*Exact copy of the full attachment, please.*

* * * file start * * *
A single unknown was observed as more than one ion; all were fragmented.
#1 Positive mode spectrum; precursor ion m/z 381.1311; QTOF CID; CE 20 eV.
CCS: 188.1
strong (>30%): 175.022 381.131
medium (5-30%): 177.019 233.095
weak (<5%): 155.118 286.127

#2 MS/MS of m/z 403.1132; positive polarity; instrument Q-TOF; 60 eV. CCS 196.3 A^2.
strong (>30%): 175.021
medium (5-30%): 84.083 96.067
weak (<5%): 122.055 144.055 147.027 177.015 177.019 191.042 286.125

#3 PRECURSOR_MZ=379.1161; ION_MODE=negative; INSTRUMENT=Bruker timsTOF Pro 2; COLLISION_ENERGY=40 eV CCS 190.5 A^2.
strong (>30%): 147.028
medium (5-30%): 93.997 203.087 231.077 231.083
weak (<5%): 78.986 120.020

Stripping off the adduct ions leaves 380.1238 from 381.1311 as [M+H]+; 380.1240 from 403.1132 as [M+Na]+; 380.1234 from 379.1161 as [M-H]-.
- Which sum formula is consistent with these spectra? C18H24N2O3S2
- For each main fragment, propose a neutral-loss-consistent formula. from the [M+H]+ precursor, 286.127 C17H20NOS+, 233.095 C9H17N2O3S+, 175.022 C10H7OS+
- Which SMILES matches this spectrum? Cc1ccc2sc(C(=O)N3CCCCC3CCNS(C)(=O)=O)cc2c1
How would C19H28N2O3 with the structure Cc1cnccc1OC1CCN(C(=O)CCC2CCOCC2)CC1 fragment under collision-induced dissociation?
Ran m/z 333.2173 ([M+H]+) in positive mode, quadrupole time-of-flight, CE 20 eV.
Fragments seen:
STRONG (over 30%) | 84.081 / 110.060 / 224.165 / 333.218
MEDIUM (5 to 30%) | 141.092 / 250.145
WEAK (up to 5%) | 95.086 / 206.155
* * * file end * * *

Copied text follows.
A single unknown was observed as more than one ion; all were fragmented.
#1 Positive mode spectrum; precursor ion m/z 381.1311; QTOF CID; CE 20 eV.
CCS: 188.1
strong (>30%): 175.022 381.131
medium (5-30%): 177.019 233.095
weak (<5%): 155.118 286.127

#2 MS/MS of m/z 403.1132; positive polarity; instrument Q-TOF; 60 eV. CCS 196.3 A^2.
strong (>30%): 175.021
medium (5-30%): 84.083 96.067
weak (<5%): 122.055 144.055 147.027 177.015 177.019 191.042 286.125

#3 PRECURSOR_MZ=379.1161; ION_MODE=negative; INSTRUMENT=Bruker timsTOF Pro 2; COLLISION_ENERGY=40 eV CCS 190.5 A^2.
strong (>30%): 147.028
medium (5-30%): 93.997 203.087 231.077 231.083
weak (<5%): 78.986 120.020

Stripping off the adduct ions leaves 380.1238 from 381.1311 as [M+H]+; 380.1240 from 403.1132 as [M+Na]+; 380.1234 from 379.1161 as [M-H]-.
- Which sum formula is consistent with these spectra? C18H24N2O3S2
- For each main fragment, propose a neutral-loss-consistent formula. from the [M+H]+ precursor, 286.127 C17H20NOS+, 233.095 C9H17N2O3S+, 175.022 C10H7OS+
- Which SMILES matches this spectrum? Cc1ccc2sc(C(=O)N3CCCCC3CCNS(C)(=O)=O)cc2c1
How would C19H28N2O3 with the structure Cc1cnccc1OC1CCN(C(=O)CCC2CCOCC2)CC1 fragment under collision-induced dissociation?
Ran m/z 333.2173 ([M+H]+) in positive mode, quadrupole time-of-flight, CE 20 eV.
Fragments seen:
STRONG (over 30%) | 84.081 / 110.060 / 224.165 / 333.218
MEDIUM (5 to 30%) | 141.092 / 250.145
WEAK (up to 5%) | 95.086 / 206.155